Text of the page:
An original Miffy illustration
art
Arts and Entertainment
Man of mystery: Ian McKellen as an ageing Sherlock Holmes
film review
Arts and Entertainment
Kitchen set: Yvette Fielding, Patricia Potter, Chesney Hawkes, Sarah Harding and Sheree Murphy
TV review
Arts and Entertainment
Chris Evans has been confirmed as the new host of Top Gear
TV
Arts and Entertainment
Top of the class: Iggy Azalea and the catchy ‘Fancy’
music
Latest stories from i100
Have you tried new the Independent Digital Edition apps?

ES Rentals

    Independent Dating
    and  

    By clicking 'Search' you
    are agreeing to our
    Terms of Use.

    Seifeddine Rezgui: What motivated a shy student to kill 38 holidaymakers in Tunisia?

    Making of a killer

    What motivated a shy student to kill 38 holidaymakers in Tunisia?
    UK Heatwave: Temperatures on the tube are going to exceed the legal limit for transporting cattle

    Just when you thought your commute couldn't get any worse...

    Heatwave will see temperatures on the Tube exceed legal limit for transporting cattle
    Exclusive - The Real Stories of Migrant Britain: Swapping Bucharest for London

    The Real Stories of Migrant Britain

    Meet the man who swapped Romania for the UK in a bid to provide for his family, only to discover that the home he left behind wasn't quite what it seemed
    Katy Perry prevented from buying California convent for $14.5m after nuns sell to local businesswoman instead

    No grace of God for Katy Perry as sisters act to stop her buying convent

    Archdiocese sues nuns who turned down star’s $14.5m because they don’t approve of her
    Ajmer: The ancient Indian metropolis chosen to be a 'smart city' where residents would just be happy to have power and running water

    Residents just want water and power in a city chosen to be a ‘smart’ metropolis

    The Indian Government has launched an ambitious plan to transform 100 of its crumbling cities
    Michael Fassbender in 'Macbeth': The Scottish play on film, from Welles to Cheggers

    Something wicked?

    Films of Macbeth don’t always end well - just ask Orson Welles... and Keith Chegwin
    10 best sun creams for body

    10 best sun creams for body

    Make sure you’re protected from head to toe in the heatwave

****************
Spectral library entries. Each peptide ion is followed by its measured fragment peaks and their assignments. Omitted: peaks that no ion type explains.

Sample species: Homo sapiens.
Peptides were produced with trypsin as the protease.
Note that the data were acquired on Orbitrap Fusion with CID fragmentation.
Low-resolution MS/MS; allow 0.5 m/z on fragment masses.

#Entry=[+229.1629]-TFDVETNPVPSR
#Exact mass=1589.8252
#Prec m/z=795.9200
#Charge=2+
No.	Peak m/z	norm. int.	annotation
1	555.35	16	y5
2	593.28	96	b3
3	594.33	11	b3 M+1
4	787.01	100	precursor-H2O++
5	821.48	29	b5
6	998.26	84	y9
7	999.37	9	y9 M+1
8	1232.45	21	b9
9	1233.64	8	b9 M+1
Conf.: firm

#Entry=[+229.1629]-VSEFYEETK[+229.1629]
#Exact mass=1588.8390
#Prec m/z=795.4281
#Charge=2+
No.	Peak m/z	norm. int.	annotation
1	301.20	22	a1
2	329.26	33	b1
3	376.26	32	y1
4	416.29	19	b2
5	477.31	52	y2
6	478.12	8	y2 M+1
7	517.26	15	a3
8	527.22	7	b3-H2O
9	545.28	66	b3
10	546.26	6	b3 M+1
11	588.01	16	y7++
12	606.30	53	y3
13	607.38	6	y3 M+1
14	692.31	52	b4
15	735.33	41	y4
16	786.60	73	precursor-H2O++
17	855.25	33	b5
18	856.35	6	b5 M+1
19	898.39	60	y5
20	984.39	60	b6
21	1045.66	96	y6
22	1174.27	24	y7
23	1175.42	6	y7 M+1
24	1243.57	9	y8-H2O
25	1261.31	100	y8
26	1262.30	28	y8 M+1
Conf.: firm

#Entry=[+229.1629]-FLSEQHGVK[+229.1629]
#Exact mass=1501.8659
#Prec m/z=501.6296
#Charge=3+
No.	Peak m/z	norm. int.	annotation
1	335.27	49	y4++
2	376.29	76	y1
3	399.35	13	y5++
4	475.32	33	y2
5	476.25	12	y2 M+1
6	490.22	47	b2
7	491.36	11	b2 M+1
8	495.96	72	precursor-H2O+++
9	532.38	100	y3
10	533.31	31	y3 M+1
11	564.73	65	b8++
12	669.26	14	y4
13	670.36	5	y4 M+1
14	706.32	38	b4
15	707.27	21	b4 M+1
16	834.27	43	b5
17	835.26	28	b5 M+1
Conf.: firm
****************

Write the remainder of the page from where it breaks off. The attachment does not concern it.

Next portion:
Women's World Cup 2015: How England's semi-final success could do wonders for both sexes

    There is more than a shiny trophy to be won by England’s World Cup women

    The success of the decidedly non-famous females wearing the Three Lions could do wonders for a ‘man’s game’ riddled with excess, cynicism and greed
    How to stop an asteroid hitting Earth: Would people co-operate to face down a global peril?

    How to stop an asteroid hitting Earth

    Would people cooperate to face a global peril?
    Just one day to find €1.6bn: Greece edges nearer euro exit

    One day to find €1.6bn

    Greece is edging inexorably towards an exit from the euro
    New 'Iron Man' augmented reality technology could help surgeons and firefighters, say scientists

    'Iron Man' augmented reality technology could become reality

    Holographic projections would provide extra information on objects in a person's visual field in real time
    Sugary drinks 'are killing 184,000 adults around the world every year'

    Sugary drinks are killing 184,000 adults around the world every year

    The drinks that should be eliminated from people's diets
    Pride of Place: Historians map out untold LGBT histories of locations throughout UK

    Historians map out untold LGBT histories

    Public are being asked to help improve the map
    Lionel, Patti, Burt and The Who rock Glasto

    Lionel, Patti, Burt and The Who rock Glasto

    This was the year of 24-carat Golden Oldies
    Paris Fashion Week

    Paris Fashion Week

    Thom Browne's scarecrows offer a rare beacon in commercial offerings